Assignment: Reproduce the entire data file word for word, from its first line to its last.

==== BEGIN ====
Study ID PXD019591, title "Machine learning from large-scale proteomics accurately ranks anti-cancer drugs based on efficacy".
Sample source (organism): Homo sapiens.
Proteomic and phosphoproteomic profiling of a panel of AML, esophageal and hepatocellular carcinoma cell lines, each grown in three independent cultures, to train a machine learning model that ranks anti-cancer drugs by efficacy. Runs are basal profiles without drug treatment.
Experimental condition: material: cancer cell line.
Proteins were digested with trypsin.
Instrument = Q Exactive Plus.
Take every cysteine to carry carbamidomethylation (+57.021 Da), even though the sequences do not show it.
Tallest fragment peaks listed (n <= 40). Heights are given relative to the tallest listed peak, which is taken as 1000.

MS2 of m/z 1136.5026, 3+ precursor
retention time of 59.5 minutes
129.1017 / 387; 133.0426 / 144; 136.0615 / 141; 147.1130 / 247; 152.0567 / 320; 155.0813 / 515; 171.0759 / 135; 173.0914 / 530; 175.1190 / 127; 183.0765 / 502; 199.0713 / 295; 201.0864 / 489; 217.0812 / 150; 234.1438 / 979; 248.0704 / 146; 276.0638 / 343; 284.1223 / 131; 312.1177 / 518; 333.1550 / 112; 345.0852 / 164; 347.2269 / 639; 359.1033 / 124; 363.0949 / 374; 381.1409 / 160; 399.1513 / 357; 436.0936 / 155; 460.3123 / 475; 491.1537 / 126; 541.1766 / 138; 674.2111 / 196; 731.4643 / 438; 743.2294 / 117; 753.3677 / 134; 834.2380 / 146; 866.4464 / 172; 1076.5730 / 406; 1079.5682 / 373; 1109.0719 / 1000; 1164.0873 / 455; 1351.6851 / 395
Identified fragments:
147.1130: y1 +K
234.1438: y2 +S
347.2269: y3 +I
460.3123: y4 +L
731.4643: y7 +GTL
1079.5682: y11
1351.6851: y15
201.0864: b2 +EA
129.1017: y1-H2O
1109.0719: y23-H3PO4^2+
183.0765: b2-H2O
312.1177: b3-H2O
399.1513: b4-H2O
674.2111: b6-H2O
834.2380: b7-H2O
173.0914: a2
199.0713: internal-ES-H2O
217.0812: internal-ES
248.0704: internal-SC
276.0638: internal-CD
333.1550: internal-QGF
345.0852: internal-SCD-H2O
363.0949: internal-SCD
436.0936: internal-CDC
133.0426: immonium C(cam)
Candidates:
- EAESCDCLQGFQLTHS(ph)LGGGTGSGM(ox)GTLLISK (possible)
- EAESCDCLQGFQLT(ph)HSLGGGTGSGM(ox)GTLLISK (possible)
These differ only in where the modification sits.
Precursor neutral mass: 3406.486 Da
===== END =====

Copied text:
Study ID PXD019591, title "Machine learning from large-scale proteomics accurately ranks anti-cancer drugs based on efficacy".
Sample source (organism): Homo sapiens.
Proteomic and phosphoproteomic profiling of a panel of AML, esophageal and hepatocellular carcinoma cell lines, each grown in three independent cultures, to train a machine learning model that ranks anti-cancer drugs by efficacy. Runs are basal profiles without drug treatment.
Experimental condition: material: cancer cell line.
Proteins were digested with trypsin.
Instrument = Q Exactive Plus.
Take every cysteine to carry carbamidomethylation (+57.021 Da), even though the sequences do not show it.
Tallest fragment peaks listed (n <= 40). Heights are given relative to the tallest listed peak, which is taken as 1000.

MS2 of m/z 1136.5026, 3+ precursor
retention time of 59.5 minutes
129.1017 / 387; 133.0426 / 144; 136.0615 / 141; 147.1130 / 247; 152.0567 / 320; 155.0813 / 515; 171.0759 / 135; 173.0914 / 530; 175.1190 / 127; 183.0765 / 502; 199.0713 / 295; 201.0864 / 489; 217.0812 / 150; 234.1438 / 979; 248.0704 / 146; 276.0638 / 343; 284.1223 / 131; 312.1177 / 518; 333.1550 / 112; 345.0852 / 164; 347.2269 / 639; 359.1033 / 124; 363.0949 / 374; 381.1409 / 160; 399.1513 / 357; 436.0936 / 155; 460.3123 / 475; 491.1537 / 126; 541.1766 / 138; 674.2111 / 196; 731.4643 / 438; 743.2294 / 117; 753.3677 / 134; 834.2380 / 146; 866.4464 / 172; 1076.5730 / 406; 1079.5682 / 373; 1109.0719 / 1000; 1164.0873 / 455; 1351.6851 / 395
Identified fragments:
147.1130: y1 +K
234.1438: y2 +S
347.2269: y3 +I
460.3123: y4 +L
731.4643: y7 +GTL
1079.5682: y11
1351.6851: y15
201.0864: b2 +EA
129.1017: y1-H2O
1109.0719: y23-H3PO4^2+
183.0765: b2-H2O
312.1177: b3-H2O
399.1513: b4-H2O
674.2111: b6-H2O
834.2380: b7-H2O
173.0914: a2
199.0713: internal-ES-H2O
217.0812: internal-ES
248.0704: internal-SC
276.0638: internal-CD
333.1550: internal-QGF
345.0852: internal-SCD-H2O
363.0949: internal-SCD
436.0936: internal-CDC
133.0426: immonium C(cam)
Candidates:
- EAESCDCLQGFQLTHS(ph)LGGGTGSGM(ox)GTLLISK (possible)
- EAESCDCLQGFQLT(ph)HSLGGGTGSGM(ox)GTLLISK (possible)
These differ only in where the modification sits.
Precursor neutral mass: 3406.486 Da